Another aim is to start by breaking the puzzle down into sub-puzzles consisting of the cells that contain different sets of digits. The clues needed to solve the sub-puzzles are then found randomly. When the sub-puzzles are combined, any extra clues are added as needed. Effectively this would control within limits the distribution of clues across the digits.

I don't know, but perhaps we can increase the percentage of generated puzzles that don't prove to be trivial.

David PB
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Re: Composing a Solution Grid

Postby blue » Mon Aug 13, 2018 6:43 pm

Hello hkociemba1,

hkociemba1 wrote:3. Count the number n1 of "wrong" numbers in the two columns c1 and c2 and in the two blocks b1 and b2 the (r,c1) and (r,c2) are in.

How do you define the number of wrong numbers ?
For example: For c1, is it the number that match the value in (r,c1) ?

If (r,c1) and (r,c2) are in the same "block"/box ... then what ? ... count twice ?

---------------

hkociemba1 wrote:An easy way to randomly generate a solution grid with same probability for each grid is used in my solver/generator I recently posted in the Software section.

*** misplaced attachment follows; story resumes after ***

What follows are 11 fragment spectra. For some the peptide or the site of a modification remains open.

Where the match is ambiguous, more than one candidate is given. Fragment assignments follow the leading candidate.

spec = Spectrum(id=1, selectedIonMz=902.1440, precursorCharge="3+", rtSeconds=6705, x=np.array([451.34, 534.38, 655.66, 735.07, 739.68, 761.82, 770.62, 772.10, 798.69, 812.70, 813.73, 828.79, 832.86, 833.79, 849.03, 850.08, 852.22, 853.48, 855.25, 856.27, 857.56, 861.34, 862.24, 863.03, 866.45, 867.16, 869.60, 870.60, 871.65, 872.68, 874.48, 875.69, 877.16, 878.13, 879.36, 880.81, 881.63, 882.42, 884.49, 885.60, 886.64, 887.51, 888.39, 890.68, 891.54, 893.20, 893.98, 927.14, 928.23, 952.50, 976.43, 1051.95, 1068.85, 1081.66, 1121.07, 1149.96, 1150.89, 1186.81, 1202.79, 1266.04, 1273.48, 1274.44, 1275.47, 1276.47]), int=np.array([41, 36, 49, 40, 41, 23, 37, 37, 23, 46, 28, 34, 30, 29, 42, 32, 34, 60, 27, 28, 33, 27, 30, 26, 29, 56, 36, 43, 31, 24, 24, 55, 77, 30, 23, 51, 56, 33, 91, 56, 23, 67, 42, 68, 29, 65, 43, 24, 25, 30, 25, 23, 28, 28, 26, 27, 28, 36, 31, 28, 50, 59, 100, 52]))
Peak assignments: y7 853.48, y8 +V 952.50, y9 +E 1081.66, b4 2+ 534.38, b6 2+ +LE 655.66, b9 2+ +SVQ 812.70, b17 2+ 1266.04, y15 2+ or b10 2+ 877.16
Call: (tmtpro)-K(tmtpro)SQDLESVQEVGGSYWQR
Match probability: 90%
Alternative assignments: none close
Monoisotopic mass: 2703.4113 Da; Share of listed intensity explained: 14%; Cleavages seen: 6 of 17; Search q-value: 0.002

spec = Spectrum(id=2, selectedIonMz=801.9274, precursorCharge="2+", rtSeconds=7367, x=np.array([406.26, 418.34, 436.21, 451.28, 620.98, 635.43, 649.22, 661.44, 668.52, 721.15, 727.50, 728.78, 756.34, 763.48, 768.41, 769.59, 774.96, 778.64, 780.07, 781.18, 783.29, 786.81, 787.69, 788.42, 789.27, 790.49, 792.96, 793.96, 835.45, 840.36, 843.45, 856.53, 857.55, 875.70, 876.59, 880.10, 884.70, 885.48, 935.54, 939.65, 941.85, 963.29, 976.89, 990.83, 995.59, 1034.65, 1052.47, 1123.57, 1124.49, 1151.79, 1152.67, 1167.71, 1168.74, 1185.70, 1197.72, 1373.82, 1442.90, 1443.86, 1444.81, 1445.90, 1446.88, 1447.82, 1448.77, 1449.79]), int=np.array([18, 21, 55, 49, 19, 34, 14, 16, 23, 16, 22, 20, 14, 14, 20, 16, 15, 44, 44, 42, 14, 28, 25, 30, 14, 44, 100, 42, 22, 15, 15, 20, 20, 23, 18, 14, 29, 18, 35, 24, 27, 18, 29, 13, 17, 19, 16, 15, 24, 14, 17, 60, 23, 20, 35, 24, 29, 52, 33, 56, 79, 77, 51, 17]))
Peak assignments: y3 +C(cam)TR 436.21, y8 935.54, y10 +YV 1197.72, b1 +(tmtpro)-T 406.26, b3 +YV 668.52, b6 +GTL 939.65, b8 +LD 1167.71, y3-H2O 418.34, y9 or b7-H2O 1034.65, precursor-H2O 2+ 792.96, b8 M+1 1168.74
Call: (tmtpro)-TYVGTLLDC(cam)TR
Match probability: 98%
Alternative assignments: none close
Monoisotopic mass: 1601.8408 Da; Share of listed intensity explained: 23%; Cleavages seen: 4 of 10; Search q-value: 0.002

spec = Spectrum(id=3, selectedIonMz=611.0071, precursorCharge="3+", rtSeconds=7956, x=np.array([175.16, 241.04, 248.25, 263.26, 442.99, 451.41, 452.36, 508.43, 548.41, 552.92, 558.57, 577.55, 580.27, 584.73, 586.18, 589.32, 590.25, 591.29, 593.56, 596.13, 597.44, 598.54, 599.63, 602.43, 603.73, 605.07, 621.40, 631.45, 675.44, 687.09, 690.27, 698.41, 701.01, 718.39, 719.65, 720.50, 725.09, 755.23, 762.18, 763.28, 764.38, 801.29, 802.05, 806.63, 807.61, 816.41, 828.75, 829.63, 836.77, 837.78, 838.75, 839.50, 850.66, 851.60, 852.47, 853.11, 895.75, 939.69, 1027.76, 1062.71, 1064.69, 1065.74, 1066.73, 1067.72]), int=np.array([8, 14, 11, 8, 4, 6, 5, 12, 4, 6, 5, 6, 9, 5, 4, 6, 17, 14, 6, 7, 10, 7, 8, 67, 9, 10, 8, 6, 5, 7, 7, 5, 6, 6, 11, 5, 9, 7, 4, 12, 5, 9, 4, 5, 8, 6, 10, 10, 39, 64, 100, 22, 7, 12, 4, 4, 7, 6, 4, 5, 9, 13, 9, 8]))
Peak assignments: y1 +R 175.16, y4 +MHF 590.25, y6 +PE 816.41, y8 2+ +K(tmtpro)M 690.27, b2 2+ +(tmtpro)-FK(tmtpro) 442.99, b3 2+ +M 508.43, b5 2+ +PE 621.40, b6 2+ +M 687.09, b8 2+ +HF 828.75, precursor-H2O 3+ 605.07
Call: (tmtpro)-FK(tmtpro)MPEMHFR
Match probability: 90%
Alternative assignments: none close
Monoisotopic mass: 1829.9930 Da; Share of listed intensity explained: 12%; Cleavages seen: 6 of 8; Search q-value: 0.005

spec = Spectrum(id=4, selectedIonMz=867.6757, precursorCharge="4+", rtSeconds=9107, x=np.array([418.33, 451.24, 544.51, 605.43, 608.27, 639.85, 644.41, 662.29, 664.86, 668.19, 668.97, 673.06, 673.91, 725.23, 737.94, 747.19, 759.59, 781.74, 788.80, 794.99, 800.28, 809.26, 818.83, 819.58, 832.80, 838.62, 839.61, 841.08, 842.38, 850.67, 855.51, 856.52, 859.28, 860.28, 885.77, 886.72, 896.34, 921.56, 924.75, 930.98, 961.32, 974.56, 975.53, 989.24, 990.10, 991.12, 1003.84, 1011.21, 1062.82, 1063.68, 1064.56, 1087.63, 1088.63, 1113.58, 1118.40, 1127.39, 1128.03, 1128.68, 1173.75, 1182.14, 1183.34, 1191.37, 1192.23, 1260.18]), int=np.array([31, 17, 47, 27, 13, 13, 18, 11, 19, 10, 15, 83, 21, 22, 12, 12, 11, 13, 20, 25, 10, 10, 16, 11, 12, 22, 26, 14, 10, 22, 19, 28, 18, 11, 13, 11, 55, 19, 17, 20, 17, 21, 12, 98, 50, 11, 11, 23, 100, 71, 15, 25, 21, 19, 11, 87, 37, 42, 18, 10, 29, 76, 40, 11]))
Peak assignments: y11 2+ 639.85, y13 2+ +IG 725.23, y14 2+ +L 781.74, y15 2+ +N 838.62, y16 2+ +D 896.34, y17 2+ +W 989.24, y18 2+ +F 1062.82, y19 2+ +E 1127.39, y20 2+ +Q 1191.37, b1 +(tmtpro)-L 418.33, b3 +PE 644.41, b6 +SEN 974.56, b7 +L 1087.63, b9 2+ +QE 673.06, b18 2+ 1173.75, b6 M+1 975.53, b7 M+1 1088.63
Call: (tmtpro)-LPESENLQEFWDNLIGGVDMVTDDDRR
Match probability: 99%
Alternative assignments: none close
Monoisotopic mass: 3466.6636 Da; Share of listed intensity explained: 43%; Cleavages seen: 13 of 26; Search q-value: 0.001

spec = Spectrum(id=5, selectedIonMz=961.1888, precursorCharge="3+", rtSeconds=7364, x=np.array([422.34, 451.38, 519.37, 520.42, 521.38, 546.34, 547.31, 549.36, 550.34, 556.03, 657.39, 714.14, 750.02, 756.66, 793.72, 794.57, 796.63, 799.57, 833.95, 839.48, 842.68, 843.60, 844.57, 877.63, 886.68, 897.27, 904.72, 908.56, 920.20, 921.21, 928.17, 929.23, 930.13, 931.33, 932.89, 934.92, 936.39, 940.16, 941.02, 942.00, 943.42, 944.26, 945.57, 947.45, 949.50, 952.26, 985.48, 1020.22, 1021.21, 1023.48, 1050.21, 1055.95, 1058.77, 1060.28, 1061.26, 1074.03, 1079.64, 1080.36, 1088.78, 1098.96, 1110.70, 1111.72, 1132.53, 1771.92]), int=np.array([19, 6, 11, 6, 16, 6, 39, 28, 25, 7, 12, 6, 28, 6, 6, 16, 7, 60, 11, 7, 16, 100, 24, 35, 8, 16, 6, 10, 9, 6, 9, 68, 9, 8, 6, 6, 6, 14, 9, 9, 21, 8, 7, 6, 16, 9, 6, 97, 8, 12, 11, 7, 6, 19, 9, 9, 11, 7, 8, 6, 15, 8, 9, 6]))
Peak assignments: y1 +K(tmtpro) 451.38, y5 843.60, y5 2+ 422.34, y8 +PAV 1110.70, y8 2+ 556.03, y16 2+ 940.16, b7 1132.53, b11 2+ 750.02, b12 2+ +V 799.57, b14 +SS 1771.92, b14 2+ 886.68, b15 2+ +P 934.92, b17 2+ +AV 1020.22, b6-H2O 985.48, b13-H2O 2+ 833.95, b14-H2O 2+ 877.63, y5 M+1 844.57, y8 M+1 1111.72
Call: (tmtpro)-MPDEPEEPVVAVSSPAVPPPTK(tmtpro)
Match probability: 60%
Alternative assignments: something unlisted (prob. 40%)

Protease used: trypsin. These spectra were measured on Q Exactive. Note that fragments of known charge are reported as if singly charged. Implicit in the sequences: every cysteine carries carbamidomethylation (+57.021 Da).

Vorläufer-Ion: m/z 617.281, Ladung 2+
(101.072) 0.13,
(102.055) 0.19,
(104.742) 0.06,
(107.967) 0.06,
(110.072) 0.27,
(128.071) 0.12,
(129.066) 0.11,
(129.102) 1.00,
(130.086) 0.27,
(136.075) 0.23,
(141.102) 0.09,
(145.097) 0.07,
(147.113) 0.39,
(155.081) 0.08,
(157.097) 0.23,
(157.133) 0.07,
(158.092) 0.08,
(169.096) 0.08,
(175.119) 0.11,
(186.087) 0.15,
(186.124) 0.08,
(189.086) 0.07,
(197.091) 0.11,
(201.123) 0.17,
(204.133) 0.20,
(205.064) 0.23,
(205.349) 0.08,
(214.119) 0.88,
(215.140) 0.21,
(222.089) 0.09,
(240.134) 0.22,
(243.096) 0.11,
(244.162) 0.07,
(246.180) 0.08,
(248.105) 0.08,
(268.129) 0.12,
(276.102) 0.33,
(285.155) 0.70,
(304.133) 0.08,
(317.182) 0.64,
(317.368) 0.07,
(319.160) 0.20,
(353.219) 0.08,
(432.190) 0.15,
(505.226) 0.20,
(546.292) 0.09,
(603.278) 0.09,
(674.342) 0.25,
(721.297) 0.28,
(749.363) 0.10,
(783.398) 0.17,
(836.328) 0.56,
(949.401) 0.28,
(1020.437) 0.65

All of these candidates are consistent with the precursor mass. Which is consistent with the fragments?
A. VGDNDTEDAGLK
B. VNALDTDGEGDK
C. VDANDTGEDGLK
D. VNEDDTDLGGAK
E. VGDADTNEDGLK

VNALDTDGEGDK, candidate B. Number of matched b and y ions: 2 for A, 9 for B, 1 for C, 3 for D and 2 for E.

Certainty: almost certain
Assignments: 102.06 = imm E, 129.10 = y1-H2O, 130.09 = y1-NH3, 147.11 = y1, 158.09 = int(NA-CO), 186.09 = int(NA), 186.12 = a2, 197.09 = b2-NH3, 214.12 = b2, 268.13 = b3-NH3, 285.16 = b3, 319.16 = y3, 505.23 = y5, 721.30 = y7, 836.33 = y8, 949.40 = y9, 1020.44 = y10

Generating random grids with a uniform probablity distribution, has been a topic of interest, at times, for certain members of the forum.
Most simple approaches, fall short.
David writes:
Your generator works completely unintelligently, ...

From what I've seen, generators that actually do produce a uniform distribution, often use strange and unexpected methods.
Are you basing the claim that I underlined, on a mathematical proof ?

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Re: Composing a Solution Grid

Postby StrmCkr » Mon Aug 13, 2018 7:38 pm

Code: Select all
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its selecting Row 2 col 1,9 for example

and checks the error counts for all digits 8 wrongs on the col 1,9 and 6 wrongs for the box 1,3
then swaps the positions of R2c19 and counts again which goes down to 7 wrongs on the col x2, and 5 wrongs for the box x2
and keeps the swap.

randomly selects a new row and positions to test.
repeat... ?? instead of checking them all?

Code: Select all
If (r,c1) and (r,c2) are in the same "block"/box ... then what ? ... count twice ?
count the box twice for sure..col # would be different.
Last edited by StrmCkr on Mon Aug 13, 2018 8:32 pm, edited 1 time in total.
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Re: Composing a Solution Grid

Postby coloin » Mon Aug 13, 2018 7:54 pm